There are all manner of variables and modifiers that could affect a race like this, but as we are still just getting our feet wet, let’s stick to a basic Riding (Horse) skill contest. In a Regular Contest, a winner can only be declared when one character rolls a success and the other rolls a failure; if *both* succeed or fail, neither character has enough of an advantage to win the contest.

Mortimer’s Riding skill is 10, and Rex’s is 11. In a Regular Contest, margins of victory don’t matter, so I’ll simply illustrate one possible way the race could go.

The cowboys mount their horses, maneuver side-by-side at the starting line, and wait for Dugan to start the race. “One… two… THREE!” Dugan fires a pistol into the air, and the riders take off.

*Rex, Turn 1*: rolls a 9 against his effective Riding skill of 11, succeeds.

*Mortimer, Turn 1*: rolls a 10 against his effective Riding skill of 10, succeeds.

**Result**: Both riders succeed. They are both spurring their mounts on and racing towards the southern well.

*Rex, Turn 2*: rolls a 13 against his effective Riding skill of 11, fails.

*Mortimer, Turn 2*: rolls a 15 against his effective Riding skill of 10, fails.

**Result**: Both riders fail. They remain neck-and-neck as they race around the well and speed back towards the corral.

*Rex, Turn 3*: rolls a 10 against his effective Riding skill of 11, succeeds.

*Mortimer, Turn 3*: rolls a 12 against his effective Riding skill of 10, fails.

**Result**: Rex succeeded, but Mortimer did not! Rex wins the contest. As the two riders give it their all for the final leg of the race, Rex manages to pull ahead by a nose. Whether or not he actually gets the job with Dugan depends on how he did with the first two challenges, but we’ve at least given him a shot.

And that, my newly-minted GURPSians, is the bulk of all you need to know about skills in GURPS in three posts — how to make a character that has them, how to use them to do stuff, and how to use them when someone (or something) else is opposing you. Go forth, and GURPS!

Next week, we’ll start poking into the nitty gritty of how to kill things and make ’em bleed (while hopefully keeping them from doing the same to you) with, “Your First Melee Combat.” Until then, thanks for reading — and, let me know what you think about how this series is going in the comments below (or by your favorite means of modern communication).

So in the opposed roll situation, and this I guess is maybe more of a GM question, but what happens if both players fail, or both succeed, and nobody really wins the situation for way more rolls than you’d expect? You’ve got to run out of flavor exposition at some point right? I feel like this is covered in the book somewhere, but maybe that’s just if both players have really low skill, you kind of zero it out to help them both. But still, even with that, it’s likely that at some point you have an opposed roll that should take 3 or so rolls to resolve but ends up taking 9.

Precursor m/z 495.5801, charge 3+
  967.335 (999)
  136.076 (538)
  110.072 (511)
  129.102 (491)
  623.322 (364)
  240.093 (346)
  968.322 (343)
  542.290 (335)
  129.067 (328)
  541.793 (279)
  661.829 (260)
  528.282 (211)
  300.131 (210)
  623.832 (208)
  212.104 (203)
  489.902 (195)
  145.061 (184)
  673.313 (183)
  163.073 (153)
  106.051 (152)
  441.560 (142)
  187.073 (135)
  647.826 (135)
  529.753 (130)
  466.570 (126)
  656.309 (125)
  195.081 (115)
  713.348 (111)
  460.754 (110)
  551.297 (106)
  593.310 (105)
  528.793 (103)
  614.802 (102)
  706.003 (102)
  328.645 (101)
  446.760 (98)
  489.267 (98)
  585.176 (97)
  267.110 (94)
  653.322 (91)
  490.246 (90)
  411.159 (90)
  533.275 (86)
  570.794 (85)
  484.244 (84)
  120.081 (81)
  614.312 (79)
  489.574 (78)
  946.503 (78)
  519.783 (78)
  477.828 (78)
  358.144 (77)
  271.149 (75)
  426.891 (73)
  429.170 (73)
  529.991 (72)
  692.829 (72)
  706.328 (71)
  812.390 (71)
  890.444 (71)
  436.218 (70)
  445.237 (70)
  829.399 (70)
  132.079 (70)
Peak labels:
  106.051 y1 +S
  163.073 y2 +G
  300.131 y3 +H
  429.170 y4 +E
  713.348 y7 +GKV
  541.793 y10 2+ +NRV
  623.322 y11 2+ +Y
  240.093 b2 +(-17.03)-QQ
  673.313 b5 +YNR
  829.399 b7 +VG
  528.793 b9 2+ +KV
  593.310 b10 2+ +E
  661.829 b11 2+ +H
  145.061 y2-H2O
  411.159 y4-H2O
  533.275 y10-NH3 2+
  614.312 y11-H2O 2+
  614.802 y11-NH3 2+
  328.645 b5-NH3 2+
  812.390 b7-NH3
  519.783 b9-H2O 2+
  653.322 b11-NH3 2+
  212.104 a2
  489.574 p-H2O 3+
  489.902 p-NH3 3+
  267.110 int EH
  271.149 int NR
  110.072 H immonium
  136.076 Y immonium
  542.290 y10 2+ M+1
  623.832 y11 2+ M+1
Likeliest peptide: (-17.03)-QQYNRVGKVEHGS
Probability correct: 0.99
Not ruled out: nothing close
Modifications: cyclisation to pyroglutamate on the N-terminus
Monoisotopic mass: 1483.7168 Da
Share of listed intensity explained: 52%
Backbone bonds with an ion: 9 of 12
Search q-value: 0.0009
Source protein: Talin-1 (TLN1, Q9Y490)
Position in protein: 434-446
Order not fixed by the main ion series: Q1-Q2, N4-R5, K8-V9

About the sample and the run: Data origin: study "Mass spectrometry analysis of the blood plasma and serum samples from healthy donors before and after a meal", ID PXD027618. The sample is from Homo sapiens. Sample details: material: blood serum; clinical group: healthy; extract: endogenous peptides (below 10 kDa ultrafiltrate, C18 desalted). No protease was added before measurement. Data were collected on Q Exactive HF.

Hiya, Andy. You’re thinking of p. 349 of GURPS Campaigns under “Extreme Scores,” where you normalize the highest/lowest score to 10 and scale the other character’s score by the same amount to put the contest back in the mid-range where such lengthy exchanges are much rarer.

During actual play, if I feel like a Regular Contest is stretching beyond where it’s fun, I’ll just declare the next (and final) contest to be Quick instead. Like, if a car race has some tension and entertainment for a few turns of Regular Contests but then starts to drag, we’ll resolve the contest by making the next turn a Quick Contest to ensure there will be a victor (by awarding ties to the character with the higher DX or IQ, Move, whatever fits).

Love the series so far, definitely help me branch out into Gurps.

Just to make sure I understand how quick contests work: it doesn’t matter whether you succeed or fail the skill check, only whether your margin of success is greater than your opponent’s margin or your margin of failure is smaller than your opponent’s margin of failure?

That has always been my understanding, yeah (p. B348, Campaigns), at least per Rules-as-Written… maybe to emphasize that the focus has shifted from trying to beat the task itself to trying to beat your opponent? But, certainly a lot of GMs houserule that so you have to succeed at the underlying task as well as win the contest.

I would like to use contests to run an archery competition in game, but I’m unsure whether to use Quick or Regular contests.

Quick seems to make more sense if the objective is the “bull”. A smaller margin of failure makes sense, in that they still hit the outer target.

Regular makes more sense if the objective is the whole target. That way they either hit or miss. And I could do it as a best of 3.

What do you think is best?

Why not do it as a series of best of three quick contests? That way you could get the best of both worlds